Case o' The Week: Ninth Ain't Buying Gov's Cell Sell -- Lara, Cell Phones, "Containers" and Probationary Searches
Ask not for whom the cell tolls; it tolls for thee.
United States v. Lara, 2015 WL 828100 (9th Cir. Mar. 3, 2016), decision available here.
Players: Decision by Judge W. Fletcher, joined by Judges Paez and Berzon. Admirable win for Deputy FPD Alexandra Yates, CD Cal FPD.
Facts: Lara plead guilty to a California drug crime.
A condition of probation required him to submit to a search “without our without a warrant, probable cause, or reasonable suspicion.” Id. In his probation agreement, Lara also initialed a section where he agreed to “waive and give up” his Fourth Amendment right to be free from unreasonable searches and seizures. Id.
Soon after Lara’s probationary term began Probation Officers showed up unannounced at his home, seized and searched his cell phone, and discovered pics of a gun and texts relating to its sale. Id. at *2. GPS coordinates in the gun-photo led to Lara’s mother’s house and discovery of the gun. Id.
Lara was charged federally with being a felon in possession. His motion to suppress was denied (before the Supreme Court had decided, in Riley, 134 S. Ct. 2473 (2014), that the police may not, without a warrant, examine the digital information stored on a cell phone seized incident to arrest). Id. at *3.
Lara pled guilty, “but preserved his right to challenge the denial of his motion.” Id. at *3.
Issue(s): “Lara contends that his Fourth Amendment right to be free from unreasonable searches and seizures was violated when probation officers conducted two warrantless, suspicionless searches of his cell phone. He contends that the exclusionary rule requires the suppression of images, text messages, and GPS data found on his cell phone, as well as a gun and ammunition, as fruits of the illegal searches.” Id. at *1.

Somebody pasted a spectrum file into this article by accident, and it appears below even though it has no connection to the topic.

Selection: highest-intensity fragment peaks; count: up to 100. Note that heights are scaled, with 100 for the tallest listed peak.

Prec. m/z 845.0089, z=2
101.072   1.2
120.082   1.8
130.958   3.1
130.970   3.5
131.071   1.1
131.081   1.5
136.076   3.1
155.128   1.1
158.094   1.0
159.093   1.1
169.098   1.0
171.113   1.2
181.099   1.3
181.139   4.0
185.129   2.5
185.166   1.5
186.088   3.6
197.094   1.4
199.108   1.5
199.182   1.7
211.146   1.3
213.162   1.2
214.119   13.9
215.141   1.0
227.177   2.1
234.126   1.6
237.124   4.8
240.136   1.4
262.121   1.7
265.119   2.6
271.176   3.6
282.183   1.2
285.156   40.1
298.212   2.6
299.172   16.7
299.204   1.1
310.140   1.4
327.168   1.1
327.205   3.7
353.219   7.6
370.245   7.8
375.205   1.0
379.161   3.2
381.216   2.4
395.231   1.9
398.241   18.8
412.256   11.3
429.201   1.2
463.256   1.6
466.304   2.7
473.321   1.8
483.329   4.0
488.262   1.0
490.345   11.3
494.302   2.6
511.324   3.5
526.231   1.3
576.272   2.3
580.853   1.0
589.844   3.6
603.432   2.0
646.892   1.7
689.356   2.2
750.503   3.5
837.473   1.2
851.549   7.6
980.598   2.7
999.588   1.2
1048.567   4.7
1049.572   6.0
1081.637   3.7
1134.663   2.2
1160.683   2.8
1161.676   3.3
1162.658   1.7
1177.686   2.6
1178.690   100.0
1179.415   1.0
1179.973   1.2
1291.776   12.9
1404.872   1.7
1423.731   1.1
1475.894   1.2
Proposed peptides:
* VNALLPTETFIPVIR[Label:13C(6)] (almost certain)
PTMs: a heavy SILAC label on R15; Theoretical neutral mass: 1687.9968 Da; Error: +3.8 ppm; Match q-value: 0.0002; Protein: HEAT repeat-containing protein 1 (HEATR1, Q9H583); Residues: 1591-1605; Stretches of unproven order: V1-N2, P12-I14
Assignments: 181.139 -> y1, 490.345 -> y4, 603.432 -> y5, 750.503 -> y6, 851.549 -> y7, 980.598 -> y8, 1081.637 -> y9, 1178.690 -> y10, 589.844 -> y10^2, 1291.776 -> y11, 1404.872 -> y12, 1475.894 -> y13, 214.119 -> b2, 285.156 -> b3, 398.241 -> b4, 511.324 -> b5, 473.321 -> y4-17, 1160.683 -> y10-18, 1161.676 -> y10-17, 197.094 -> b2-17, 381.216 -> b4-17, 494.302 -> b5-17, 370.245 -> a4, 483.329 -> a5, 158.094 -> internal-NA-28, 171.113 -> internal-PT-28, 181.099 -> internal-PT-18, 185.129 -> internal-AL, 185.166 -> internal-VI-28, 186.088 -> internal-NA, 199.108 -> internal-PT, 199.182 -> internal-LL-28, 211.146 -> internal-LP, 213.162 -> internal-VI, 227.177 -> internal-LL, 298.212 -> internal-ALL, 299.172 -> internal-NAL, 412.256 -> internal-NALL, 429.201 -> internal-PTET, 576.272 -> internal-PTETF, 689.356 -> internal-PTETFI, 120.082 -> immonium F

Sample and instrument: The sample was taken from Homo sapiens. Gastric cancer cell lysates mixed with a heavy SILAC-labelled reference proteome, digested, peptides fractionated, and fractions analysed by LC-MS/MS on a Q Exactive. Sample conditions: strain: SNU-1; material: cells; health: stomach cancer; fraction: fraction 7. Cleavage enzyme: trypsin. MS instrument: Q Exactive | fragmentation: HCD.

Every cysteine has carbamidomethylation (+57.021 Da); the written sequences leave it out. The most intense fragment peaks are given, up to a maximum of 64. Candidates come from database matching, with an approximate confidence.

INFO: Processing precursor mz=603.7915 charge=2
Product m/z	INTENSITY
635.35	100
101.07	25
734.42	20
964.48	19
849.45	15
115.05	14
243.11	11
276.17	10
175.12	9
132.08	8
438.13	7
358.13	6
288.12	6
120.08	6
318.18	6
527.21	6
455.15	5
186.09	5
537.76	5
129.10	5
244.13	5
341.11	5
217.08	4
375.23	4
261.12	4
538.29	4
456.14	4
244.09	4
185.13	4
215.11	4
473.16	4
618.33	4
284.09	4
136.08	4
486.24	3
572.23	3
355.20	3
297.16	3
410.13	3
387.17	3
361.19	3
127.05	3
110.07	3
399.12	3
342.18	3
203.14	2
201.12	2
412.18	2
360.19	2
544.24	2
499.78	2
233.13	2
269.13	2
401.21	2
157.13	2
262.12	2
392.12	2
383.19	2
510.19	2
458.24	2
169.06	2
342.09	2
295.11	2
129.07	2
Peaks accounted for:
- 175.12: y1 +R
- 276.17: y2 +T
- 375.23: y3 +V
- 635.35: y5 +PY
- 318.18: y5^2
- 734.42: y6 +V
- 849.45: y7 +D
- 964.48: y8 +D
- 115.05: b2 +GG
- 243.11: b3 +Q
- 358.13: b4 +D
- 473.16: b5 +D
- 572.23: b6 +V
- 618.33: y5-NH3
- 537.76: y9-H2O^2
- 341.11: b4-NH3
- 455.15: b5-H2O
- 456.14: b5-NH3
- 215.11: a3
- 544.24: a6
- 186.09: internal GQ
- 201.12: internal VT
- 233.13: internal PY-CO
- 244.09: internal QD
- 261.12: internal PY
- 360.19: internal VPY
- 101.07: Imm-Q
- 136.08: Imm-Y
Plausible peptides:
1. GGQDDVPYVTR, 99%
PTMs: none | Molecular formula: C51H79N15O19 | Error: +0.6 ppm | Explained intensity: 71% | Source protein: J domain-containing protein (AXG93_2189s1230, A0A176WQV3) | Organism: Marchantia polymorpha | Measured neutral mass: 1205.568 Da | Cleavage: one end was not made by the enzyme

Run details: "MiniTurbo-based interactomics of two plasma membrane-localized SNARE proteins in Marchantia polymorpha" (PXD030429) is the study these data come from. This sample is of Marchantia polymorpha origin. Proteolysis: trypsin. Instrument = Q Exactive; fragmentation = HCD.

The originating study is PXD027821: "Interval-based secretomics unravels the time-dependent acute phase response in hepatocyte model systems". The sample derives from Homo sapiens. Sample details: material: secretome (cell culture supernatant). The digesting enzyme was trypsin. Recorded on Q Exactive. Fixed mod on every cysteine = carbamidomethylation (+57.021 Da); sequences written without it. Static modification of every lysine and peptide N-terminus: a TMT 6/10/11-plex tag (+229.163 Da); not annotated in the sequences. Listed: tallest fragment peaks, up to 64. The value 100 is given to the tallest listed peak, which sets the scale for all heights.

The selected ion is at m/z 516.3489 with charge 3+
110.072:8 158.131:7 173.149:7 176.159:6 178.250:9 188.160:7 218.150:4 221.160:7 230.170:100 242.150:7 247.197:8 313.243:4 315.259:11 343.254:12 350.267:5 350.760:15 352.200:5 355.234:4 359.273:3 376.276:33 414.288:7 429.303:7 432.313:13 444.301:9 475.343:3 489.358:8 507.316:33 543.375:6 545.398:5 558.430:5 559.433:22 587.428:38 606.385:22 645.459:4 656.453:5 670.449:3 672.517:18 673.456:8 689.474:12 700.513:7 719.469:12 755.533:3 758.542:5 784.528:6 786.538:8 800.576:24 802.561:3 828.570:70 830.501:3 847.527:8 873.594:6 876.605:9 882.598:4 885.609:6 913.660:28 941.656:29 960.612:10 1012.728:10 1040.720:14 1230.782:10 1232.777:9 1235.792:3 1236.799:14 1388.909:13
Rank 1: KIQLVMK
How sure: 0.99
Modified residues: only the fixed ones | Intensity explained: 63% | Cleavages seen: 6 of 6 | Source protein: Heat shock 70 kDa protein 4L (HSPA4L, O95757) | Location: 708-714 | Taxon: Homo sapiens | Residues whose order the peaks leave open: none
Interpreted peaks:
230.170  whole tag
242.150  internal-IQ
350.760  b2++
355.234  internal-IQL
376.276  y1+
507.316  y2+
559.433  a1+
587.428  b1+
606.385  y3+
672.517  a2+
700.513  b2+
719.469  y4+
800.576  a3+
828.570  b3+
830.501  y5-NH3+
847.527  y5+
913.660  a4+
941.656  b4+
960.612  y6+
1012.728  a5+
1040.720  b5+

Held: “We agree.” Id.
“The government contends that there are three independent reasons to affirm the district court’s denial of Lara’s motion to suppress. First, the government contends that Lara consented to the initial cell phone data search by accepting the terms of his probation agreement, thereby waiving his Fourth Amendment protection against unreasonable searches and seizures. Second, the government contends that, even if Lara did not waive his Fourth Amendment rights, the warrantless search was lawful because it was reasonable. Third, the government contends that even if the cell phone search was unlawful, the evidence it yielded should not be suppressed because a good faith exception to the exclusionary rule applies. We are not persuaded by any of these contentions.” Id. at *3.
Of Note: Does it gall you, to be handed a plea agreement where your client is asked to consent to unreasonable searches? (Or, put differently, where the agreement purports to waive the Fourth Amendment’s requirement that a search be reasonable?) It galls the Ninth, too. See id. at *3. It matters not what waivers the USAO and Probation concoct, “any search made pursuant to the condition included in the terms of probation must necessarily meet the Fourth Amendment’s standard of reasonableness.” Id.
The rub, then, is what is “reasonable?” One answer could be that a suspicionless search of non-violent probationers is never reasonable – a potential bright-line hinted at in King, 736 F.3d 806 (9th Cir. 2013). Id. at *4. Judge Fletcher declines to go that far here, and instead conducts an individualized reasonableness assessment (that breaks Lara’s way).
How to Use: The search condition in Lara’s plea agreement covered “person and property, residence, premises, container and vehicle.” Id. at *5. It did not say “cell phone and information therein.” Id. Relying on Riley, the Ninth holds that a cell phone is not a container subject to this search clause. The information within the phone was therefore not fair game for a suspicionless search. Id.
Use Lara’s careful reading of the search clause when faced with probationary searches: the precise language of search clauses may be less broad than Probation assumes.
For Further Reading: Does Judge Fletcher's welcome and thoroughly modern understanding of cell phone privacy, id. at *5, foreshadow the outcome of the iPhone encryption battle when it finally hits the Ninth? Not exactly – though fair to speculate that Lara was well received at 1 Infinite Loop.
For one of the best descriptions of the actual technology at issue in the encryption battle, hit the EFF’s great post: A Technical Perspective on the Apple iPhone Case, available here.
Image of iPhone and gun from http://regmedia.co.uk/2013/06/28/side.jpg
Steven Kalar, Federal Public Defender, N.D. Cal. Website at www.ndcalfpd.org